It was a very different story for the next leg though; a 13km slog to checkpoint 8 at 79km. This section included quite a long stretch running along the verge of a fairly busy road; not the most pleasant, added to the fact that there was again a fair amount of uphill (and some subsequent downhill) on this leg. My longest checkpoint stop was still the one I had taken at the 58km CP6, however I’d already had to stop once between CP7 and 8 to stretch, so I took a little break at checkpoint 8 (ate a chocolate bar, filled up my water, drank some coca cola[!]) and made sure I did some more proper stretching. Also did my good deed for the day and gave a lady a couple of my Compeed blister plasters I had with me and some micropore tape to try and keep her feet together for the last 20km. Fortunately, I seem to have finally found the perfect trail shoe and sock combo for me running long-distance, and even by 80km I had no feeling of any blisters trying to raise their heads and disrupt my progress. She was very thankful and kept saying to me “We’ve got this now. Only 20km. We’ve definitely got this. Haven’t we?” with a slightly panicked look in her eyes.

Ridgeway views. Although I imagine the views would have been epic if it had been clear and sunny, I’m pretty sure I might have died en route to the finish.

I also took the opportunity of being sat down to take out my little portable power pack (a freebie from Antigua & Barbuda tourism on my arrival into Antigua at the end of my Atlantic row), the charger for my Garmin and to plug my Garmin in to charge. I’m not sure it needed it, as it hadn’t started telling me it had a low battery, but I definitely didn’t want it to die on me in the last 10km or so. On the 310XT you can’t read the display whilst it’s charging (or if you can, I haven’t figured out how to yet), so I ran watch-free for a little bit. Whilst that’s normally quite a nice thing to do, after 80km, all I wanted to be doing was counting down the kilometres! My next mental goal was the 84.4km mark on my watch, signifying a double marathon distance; fortunately after about half an hour, my watch had risen back up to 50% power, so I could unplug it and put it back on to track the distance.

The stretch between checkpoint 8 and 9 was another short-ish one in comparison to the previous, at 8.8km, but was a pretty savage section, with a very steep downhill almost immediately out of checkpoint 8. By this point everything was complaining on the steep downhills, so it was a case of run/shuffle/hop/limp/try and stay in control of my feet as I went downhill. After that, it was uphill again almost all the way to the last checkpoint. I’d managed to totally miss the White Horse at Uffington (between CP6 and 7), Liddington Castle (somewhere between 70 and 80km) and so far the most traumatic thing had been having to run (uphill) through a field of cows on my own. I hate running through fields with cows in. The folks at the last checkpoint were fab; they were obviously seeing a lot of pain passing through their checkpoint! I had another couple of paracetamol, another stretch, got my head torch out (just in case I didn’t beat the dark), ate some peanuts, a cup of blackcurrant squash and picked up a dried fruit bar for the last leg. Eventually I decided I couldn’t put it off any more, and had to get going for the last 13km stretch into the finish.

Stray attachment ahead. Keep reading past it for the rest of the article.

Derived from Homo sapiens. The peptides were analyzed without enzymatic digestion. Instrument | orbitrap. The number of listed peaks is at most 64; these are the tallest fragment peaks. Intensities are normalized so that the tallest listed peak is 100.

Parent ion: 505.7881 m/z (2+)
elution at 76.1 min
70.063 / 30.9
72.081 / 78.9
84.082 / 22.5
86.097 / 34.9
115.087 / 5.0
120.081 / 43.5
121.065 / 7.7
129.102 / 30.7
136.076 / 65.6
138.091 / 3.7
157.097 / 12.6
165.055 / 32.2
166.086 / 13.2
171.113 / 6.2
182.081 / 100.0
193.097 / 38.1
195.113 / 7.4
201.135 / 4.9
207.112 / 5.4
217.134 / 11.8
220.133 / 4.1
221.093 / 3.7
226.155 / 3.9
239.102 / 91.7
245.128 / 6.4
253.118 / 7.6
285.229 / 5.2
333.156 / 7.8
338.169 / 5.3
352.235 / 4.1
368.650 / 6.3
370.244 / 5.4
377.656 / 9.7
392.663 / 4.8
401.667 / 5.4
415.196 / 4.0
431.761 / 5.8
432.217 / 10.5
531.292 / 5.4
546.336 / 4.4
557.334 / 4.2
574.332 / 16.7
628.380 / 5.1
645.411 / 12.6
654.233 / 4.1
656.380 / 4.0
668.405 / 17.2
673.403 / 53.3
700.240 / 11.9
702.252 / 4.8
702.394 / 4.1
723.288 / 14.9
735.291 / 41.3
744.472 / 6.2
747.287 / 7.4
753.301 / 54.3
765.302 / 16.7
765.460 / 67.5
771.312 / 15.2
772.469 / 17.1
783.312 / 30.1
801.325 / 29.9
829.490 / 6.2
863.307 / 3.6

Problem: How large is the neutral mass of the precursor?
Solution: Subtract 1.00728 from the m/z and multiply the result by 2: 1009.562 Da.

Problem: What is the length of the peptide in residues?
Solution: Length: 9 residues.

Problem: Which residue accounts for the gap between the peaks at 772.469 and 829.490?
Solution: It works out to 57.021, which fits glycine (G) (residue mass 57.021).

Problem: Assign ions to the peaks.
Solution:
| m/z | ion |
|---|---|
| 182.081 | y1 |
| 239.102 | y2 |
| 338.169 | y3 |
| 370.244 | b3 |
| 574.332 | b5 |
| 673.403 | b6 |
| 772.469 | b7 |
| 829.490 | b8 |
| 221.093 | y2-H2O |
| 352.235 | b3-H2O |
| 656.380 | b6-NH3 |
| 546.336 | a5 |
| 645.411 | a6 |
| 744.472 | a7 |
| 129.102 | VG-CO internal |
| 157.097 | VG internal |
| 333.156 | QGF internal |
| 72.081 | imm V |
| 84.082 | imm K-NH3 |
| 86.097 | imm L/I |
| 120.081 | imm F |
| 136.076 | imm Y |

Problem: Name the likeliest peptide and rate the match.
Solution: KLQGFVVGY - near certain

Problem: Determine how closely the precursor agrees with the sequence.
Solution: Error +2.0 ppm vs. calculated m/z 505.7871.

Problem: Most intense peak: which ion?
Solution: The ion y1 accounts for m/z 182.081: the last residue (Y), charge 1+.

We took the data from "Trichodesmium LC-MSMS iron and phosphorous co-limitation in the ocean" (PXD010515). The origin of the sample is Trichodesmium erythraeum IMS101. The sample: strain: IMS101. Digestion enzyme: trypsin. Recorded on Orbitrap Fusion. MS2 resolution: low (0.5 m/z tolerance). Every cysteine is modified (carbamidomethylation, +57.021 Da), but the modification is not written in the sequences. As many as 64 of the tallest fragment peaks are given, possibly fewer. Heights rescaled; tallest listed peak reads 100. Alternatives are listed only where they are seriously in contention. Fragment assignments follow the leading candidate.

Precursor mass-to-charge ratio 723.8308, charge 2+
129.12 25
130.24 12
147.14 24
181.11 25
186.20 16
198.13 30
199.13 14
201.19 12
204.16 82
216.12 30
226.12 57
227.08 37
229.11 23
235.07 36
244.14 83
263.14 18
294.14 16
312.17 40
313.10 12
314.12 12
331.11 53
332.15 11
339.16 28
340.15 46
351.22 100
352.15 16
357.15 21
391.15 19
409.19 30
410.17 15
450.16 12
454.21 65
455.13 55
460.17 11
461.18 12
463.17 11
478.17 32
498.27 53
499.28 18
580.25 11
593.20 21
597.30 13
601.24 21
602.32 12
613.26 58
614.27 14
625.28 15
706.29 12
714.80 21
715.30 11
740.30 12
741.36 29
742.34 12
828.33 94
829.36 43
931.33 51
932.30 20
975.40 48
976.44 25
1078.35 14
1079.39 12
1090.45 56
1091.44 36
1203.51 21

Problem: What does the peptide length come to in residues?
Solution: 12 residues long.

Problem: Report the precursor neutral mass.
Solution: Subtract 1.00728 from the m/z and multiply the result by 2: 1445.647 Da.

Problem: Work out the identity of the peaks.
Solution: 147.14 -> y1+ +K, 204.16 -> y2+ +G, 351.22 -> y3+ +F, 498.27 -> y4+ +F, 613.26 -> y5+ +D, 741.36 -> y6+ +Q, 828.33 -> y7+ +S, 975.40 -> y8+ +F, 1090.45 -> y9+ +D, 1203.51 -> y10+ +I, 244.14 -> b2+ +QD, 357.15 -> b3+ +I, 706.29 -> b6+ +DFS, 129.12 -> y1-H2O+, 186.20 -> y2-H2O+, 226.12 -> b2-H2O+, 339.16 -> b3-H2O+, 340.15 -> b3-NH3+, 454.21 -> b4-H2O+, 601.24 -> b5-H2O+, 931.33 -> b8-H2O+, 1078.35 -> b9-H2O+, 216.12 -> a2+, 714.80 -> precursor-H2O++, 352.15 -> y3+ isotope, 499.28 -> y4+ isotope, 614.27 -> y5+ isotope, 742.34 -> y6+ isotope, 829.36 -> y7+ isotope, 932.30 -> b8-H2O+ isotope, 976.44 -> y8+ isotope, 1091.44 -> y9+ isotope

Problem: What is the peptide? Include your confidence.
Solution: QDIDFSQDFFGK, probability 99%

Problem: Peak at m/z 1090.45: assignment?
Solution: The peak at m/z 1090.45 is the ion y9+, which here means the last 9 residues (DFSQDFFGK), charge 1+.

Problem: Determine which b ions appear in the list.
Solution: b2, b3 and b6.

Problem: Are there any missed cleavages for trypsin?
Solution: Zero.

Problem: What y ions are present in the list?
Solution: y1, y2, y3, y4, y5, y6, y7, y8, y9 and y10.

Despite my initial wobble around the 45km mark about whether I’d actually make it to the end, now it was just a case of head down and plod, knowing that I would get there eventually. By this time Niall had told me he was coming to meet me at the finish (hoorah!) and was already in the car on the way to Avebury after driving back over from the Isle of Wight in a RIB after a day coaching. I’d been trying to keep him updated with approximate ETA’s since the 60km mark, with each of them getting more and more accurate as I neared the finish. Generally speaking, I managed to run (or at least shuffle) on the flats and gentle downhills the whole race; towards the end it took me longer and longer to break into a shuffle after each little bit of walking uphill, but I tempered that by often running up more of the hills than other people before I started walking.